Continue reading ‘Effects of spectral light quality and carbon dioxide on the physiology of Micractinium inermum: growth, photosynthesis, and biochemical composition’

Differential photosynthetic response of a green tide alga Ulva linza to ultraviolet radiation, under short‐ and long‐term ocean acidification regimes

Both ocean acidification (OA) and solar ultraviolet (UV) radiation can bring about changes in macroalgal physiological performance. However, macroalgal responses to UV radiation when acclimatized to OA under different time scales are rare. Here, we investigate the response of Ulva linza, a green tide alga, to UV radiation in the form of photosynthetically active radiation (PAR) or PAB (PAR+UVA+UVB) radiation. Radiation exposures were assessed following long‐term (from spore to adult stage, 1 month) and short‐term (adult stage, 1 week) OA treatments. Results showed that increased CO2 decreased the damage rate (k) and repair rate (r) of thalli grown under short‐term OA conditions with PAB treatment, the ratio of r:k was not altered. Following long‐term OA conditions, r was not affected, although k was increased in thalli following PAB treatment, resulting in a reduced ratio of r:k. The relative level of UV inhibition increased and UV‐absorbing compounds decreased when algae were cultured under long‐term OA conditions. The recovery rate of thalli was enhanced when grown under long‐term OA after UV radiation treatment. These results show that blooming algae may be more sensitive to UV radiation in marine environments, but it can develop effective mechanisms to offset the negative effects, reflecting acclimation to long‐term OA conditions.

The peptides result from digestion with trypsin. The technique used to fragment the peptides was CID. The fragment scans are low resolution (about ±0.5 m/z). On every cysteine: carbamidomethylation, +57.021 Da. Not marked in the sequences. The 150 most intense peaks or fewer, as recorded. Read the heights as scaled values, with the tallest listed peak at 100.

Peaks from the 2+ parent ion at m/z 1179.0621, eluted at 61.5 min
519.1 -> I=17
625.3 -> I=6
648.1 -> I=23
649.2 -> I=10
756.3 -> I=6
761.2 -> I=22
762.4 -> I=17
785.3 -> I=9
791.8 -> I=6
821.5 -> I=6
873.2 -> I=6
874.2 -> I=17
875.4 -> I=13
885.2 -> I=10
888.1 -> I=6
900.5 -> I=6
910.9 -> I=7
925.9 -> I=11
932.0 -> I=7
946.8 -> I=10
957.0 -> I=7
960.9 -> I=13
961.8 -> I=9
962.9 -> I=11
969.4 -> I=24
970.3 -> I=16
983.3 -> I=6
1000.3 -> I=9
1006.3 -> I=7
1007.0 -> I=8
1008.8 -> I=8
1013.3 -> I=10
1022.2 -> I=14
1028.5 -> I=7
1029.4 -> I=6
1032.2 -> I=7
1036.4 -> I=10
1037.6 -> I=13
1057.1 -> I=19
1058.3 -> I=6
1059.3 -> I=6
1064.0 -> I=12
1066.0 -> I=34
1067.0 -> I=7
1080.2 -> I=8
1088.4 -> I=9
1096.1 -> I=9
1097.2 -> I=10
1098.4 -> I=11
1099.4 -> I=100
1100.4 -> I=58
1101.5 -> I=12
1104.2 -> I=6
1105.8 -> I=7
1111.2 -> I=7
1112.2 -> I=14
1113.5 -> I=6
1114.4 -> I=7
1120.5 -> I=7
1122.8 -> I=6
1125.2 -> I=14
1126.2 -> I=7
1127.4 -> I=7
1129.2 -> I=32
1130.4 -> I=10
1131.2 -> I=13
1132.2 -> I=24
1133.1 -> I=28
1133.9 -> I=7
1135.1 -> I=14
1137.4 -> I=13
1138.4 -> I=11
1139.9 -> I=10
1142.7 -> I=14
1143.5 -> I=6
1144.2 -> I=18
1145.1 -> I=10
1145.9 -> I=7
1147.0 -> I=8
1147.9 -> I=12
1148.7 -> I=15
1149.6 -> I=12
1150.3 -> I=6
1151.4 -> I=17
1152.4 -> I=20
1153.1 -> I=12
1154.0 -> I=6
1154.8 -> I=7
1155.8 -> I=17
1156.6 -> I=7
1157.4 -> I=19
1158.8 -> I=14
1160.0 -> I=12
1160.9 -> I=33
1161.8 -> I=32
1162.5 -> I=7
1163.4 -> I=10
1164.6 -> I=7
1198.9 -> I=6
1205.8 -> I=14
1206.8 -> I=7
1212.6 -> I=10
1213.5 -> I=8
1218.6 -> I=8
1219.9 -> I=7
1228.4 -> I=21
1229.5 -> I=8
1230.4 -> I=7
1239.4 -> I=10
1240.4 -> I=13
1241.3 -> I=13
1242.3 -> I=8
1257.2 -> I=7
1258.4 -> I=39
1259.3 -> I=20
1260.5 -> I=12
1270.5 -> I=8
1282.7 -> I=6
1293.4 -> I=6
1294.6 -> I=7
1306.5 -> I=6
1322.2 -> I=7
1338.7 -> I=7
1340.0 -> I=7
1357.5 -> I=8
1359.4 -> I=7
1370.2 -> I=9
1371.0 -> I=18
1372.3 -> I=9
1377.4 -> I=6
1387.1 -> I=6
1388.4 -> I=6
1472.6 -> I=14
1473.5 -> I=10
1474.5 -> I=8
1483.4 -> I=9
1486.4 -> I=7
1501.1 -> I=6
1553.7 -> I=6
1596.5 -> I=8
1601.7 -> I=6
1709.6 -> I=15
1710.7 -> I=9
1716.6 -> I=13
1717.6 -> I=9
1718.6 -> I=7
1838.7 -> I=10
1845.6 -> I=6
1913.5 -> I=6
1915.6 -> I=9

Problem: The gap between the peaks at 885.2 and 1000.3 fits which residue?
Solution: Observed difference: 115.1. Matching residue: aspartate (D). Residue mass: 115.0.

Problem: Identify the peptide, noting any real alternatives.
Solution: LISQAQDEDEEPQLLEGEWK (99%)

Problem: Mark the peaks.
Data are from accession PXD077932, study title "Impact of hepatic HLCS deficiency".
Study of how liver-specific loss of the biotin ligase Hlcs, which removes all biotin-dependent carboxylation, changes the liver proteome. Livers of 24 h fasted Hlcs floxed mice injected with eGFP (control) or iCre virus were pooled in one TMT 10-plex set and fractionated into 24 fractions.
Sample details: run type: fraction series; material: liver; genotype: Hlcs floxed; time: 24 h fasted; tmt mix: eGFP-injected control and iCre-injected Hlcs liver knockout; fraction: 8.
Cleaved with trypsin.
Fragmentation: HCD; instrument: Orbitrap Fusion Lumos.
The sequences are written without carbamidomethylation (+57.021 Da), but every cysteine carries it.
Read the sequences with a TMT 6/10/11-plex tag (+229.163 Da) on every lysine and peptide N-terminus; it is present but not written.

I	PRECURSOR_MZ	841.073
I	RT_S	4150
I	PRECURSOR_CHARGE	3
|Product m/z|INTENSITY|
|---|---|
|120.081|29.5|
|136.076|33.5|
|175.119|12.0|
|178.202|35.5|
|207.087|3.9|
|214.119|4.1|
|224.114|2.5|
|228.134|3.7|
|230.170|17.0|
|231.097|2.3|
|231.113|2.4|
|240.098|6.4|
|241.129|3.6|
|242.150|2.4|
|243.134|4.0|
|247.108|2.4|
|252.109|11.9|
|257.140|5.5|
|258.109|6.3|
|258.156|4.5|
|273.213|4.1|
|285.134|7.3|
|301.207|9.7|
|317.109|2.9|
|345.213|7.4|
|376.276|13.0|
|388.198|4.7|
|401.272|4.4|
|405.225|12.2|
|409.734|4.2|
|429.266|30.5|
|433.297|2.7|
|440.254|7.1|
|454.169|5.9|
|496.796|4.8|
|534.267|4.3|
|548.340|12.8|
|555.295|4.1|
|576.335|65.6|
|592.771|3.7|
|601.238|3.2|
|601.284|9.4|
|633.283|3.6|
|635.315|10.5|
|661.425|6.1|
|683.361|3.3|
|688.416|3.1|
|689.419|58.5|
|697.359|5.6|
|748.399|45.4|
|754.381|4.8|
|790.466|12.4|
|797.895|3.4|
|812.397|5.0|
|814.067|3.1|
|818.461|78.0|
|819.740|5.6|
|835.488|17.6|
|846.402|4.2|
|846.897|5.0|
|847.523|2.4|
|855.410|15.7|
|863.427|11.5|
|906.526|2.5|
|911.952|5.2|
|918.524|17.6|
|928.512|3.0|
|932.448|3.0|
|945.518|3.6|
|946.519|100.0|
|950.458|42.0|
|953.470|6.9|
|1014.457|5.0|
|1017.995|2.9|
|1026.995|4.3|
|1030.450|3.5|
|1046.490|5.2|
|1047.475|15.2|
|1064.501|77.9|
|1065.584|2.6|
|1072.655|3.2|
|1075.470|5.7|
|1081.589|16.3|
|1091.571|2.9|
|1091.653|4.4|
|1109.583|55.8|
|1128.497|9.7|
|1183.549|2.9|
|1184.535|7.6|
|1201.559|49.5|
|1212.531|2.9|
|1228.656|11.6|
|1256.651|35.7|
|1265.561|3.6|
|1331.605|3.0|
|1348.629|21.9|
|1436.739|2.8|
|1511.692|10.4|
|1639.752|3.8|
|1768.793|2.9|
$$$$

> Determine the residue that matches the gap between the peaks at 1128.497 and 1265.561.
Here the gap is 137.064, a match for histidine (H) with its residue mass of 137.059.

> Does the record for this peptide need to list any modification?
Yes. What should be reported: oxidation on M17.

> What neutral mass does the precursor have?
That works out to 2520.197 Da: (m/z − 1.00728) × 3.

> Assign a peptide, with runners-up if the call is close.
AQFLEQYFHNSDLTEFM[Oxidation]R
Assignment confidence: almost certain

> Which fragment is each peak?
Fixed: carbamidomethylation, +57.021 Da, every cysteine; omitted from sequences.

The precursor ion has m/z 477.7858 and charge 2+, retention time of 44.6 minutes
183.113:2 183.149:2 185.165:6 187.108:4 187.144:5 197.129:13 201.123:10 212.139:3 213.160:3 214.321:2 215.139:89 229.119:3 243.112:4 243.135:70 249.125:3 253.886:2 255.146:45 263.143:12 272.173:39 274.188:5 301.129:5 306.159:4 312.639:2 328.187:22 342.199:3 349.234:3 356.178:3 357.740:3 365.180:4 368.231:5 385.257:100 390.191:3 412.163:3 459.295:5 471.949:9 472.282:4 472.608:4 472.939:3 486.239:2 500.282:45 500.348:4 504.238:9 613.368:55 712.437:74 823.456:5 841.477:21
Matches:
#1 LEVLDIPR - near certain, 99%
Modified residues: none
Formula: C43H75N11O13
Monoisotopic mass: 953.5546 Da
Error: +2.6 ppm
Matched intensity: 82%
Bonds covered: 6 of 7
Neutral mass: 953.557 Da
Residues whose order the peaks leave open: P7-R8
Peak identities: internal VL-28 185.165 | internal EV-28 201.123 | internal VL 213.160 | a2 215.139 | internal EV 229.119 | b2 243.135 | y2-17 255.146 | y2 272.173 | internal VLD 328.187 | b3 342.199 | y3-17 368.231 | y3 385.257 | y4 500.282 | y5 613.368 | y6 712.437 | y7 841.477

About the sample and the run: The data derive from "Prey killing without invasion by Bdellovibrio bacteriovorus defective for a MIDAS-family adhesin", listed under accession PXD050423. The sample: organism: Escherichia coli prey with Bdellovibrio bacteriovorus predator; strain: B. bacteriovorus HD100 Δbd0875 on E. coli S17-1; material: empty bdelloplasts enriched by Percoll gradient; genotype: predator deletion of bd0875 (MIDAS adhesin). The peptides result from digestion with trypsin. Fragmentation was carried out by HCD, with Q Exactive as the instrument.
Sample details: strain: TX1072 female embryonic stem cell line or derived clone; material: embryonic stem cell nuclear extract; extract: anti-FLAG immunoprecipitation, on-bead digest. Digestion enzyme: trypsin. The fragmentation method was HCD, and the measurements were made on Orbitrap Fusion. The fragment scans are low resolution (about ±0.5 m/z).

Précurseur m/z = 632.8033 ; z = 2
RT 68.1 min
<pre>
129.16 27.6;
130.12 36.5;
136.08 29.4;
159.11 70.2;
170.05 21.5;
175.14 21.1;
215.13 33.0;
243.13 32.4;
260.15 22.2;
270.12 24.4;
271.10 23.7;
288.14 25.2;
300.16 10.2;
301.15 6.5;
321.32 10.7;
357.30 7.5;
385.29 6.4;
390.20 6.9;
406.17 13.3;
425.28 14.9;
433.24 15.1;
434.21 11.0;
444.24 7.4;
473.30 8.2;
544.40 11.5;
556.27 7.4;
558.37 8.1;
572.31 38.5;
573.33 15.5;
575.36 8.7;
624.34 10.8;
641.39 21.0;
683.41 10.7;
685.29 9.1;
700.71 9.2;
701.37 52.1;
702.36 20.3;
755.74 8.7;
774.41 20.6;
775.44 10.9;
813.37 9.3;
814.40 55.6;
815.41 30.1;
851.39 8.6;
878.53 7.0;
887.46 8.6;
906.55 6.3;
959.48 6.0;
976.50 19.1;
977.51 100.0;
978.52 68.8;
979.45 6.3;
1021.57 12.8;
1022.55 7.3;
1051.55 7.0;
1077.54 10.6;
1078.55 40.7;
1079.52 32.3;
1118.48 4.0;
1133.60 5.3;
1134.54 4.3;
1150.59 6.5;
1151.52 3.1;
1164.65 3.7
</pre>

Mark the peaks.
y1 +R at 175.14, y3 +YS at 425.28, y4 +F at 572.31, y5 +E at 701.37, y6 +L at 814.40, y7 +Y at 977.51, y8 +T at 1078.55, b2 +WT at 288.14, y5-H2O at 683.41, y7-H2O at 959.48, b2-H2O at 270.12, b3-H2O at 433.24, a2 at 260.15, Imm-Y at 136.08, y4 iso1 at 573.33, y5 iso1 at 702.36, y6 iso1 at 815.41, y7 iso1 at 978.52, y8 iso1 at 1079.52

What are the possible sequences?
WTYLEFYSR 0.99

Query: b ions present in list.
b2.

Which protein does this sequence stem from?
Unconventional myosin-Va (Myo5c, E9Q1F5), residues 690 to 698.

Continue reading ‘Differential photosynthetic response of a green tide alga Ulva linza to ultraviolet radiation, under short‐ and long‐term ocean acidification regimes’

Effects of ocean acidification and short-term light/temperature stress on biogenic dimethylated sulfur compounds cycling in the Changjiang River Estuary